Embracing religious life

Sisters of the Most Holy Trinity attend the 2013 Christ Mass at Ss. Simon and Jude Cathedral. (Catholic Sun file photo)
Sisters of the Most Holy Trinity attend the 2013 Chrism Mass at Ss. Simon and Jude Cathedral. (Catholic Sun file photo)

We are two months away from opening Mass marking the Year for Consecrated Life, so what better time to highlight recent advances of men and women religious with ties to the Diocese of Phoenix.

Here are some highlights featuring those who either have personal ties to the Diocese of Phoenix or their orders do:

  • ASU grad embarks on Canonical Year with Maryknoll Sisters — Sr. Mara Rutten officially began her canonical year with Maryknoll Sisters early last month. The Minnesota native earned a a Doctorate of Philosophy in history at Arizona State University and just completed a year of theological studies with Maryknoll at an intercongregational novitiate program in Chicago.[quote_box_right]

    Maryknoll Sisters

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    Sr. Mara said the murders of four churchwomen in El Salvador made a big impression on her in her youth. She later traveled there with a JustFaith group and began discerning far more than a self-sustaining career as a law enforcement analyst.

    Her canonical year will involve time in reflection with the guidance of Sisters and in-depth study of the order’s life and charism. Sr. Mara will join in community living and part-time local apostolic activities. The possibility of first vows lies at the end of her canonical year.

  • Dominican sister postulant — Sr. Laurie is a postulant with the Dominican Sisters of Mary, Mother of the Eucharist. The Chandler Catholic first thought about religious life after confirmation in middle school, but then not again until after college. She and a friend became third order Benedictines in Tucson.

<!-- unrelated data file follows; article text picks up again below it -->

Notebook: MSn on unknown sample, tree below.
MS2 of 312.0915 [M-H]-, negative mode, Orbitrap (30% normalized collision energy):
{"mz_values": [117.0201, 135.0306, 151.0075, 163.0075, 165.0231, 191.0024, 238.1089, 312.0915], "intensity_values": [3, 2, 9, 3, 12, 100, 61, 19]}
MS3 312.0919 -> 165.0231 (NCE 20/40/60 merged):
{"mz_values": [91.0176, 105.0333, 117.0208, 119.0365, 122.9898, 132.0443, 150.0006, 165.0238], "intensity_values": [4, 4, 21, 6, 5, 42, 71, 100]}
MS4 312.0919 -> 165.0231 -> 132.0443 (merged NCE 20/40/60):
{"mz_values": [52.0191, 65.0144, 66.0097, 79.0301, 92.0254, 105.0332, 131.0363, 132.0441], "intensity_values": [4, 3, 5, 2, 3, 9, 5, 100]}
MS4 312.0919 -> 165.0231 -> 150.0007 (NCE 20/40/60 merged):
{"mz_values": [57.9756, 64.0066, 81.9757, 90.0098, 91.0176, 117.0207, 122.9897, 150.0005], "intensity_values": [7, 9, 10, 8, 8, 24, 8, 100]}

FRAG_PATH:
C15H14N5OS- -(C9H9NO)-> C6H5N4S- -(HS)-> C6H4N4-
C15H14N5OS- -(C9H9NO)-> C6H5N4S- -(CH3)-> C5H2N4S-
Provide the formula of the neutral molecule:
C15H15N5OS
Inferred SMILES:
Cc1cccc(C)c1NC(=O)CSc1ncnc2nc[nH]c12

She began teaching science at St. Mary’s High School three years ago. “When I found out that the Dominican Sisters also taught there, I laughed about the possibility of God setting me up!” she wrote in her online vocation story. Further discernment, Eucharistic adoration and the advice of many Phoenix-based sisters and priests served as affirmation.
  • Sisters celebrate calls to serve — A San Diego newspaper profiled two St. Joseph of Carondelet sisters last month on the occasion of their 50th and 60th jubilees (full article). Sr. Suzanne Ensminger now works with refugees through Catholic Charities and first experienced religious life growing up with the women religious at Sacred Heart Parish in Prescott.
  • Sr. Pamela (courtesy photo)
    Sr. Pamela (courtesy photo)

    Perpetual profession — Sr. Pamela Catherine Peasel professed her final vows in the Congregation of Franciscan Sister of Christian Charity Aug. 2. Her siblings and other family members were there for the occasion.

    The Michigan native entered Holy Family Convent in 2008 and went on to earn a Master’s Degree in Teacher Leadership which she has applied the last three years as a teacher at St. Peter Indian Mission School in Bapchule, Ariz.

  • Crosiers welcome new postulant — Nadin William Ospino entered the postulancy program of the Crosier Fathers and Brothers, presumably some time last month. The ceremony was in Phoenix which serves as headquarters for one of the order’s three provinces. He is originally from Colombia and is finishing a teaching assignment in Denver this year, but will visit Crosier communities as much as he can. He will apply to the novitiate next summer.He is the fifth person to enter into the postulancy program in the last few years with two men discerning their call in Phoenix. See full press release.
  • Desert nun postulant — Jennifer is in her fourth month as a postulant with the Poor Clare Sisters of Perpetual Adoration in Tonopah. She previously completed a three-month candidacy program earlier in the year and desires further discernment with the “Desert Nuns.” More about Jennifer from the Desert Nuns. She is from the San Francisco area where she worked as a park ranger.
  • Jesuit novices — The Society of Jesus, which has a Jesuit influenced parish, elementary, junior and high school in the Diocese of Phoenix, welcomed a good Catholic number of men into this year’s Novice class: 33. Their average age is 28 with nearly 40 percent having attended a Jesuit high school or university, but their bios are varied. Some are newly graduated. Others are season professionals.All of them will spend the next two years praying, working and learning about their faith, themselves and the Jesuits. The full journey from novice to Jesuit priest or brother can take 7-13 years and involves academic formation and service to the marginalized in homeless shelters, hospitals and prisons. They also experience Jesuit life in another country, complete a pilgrimage and often serve at a Jesuit school or retreat house.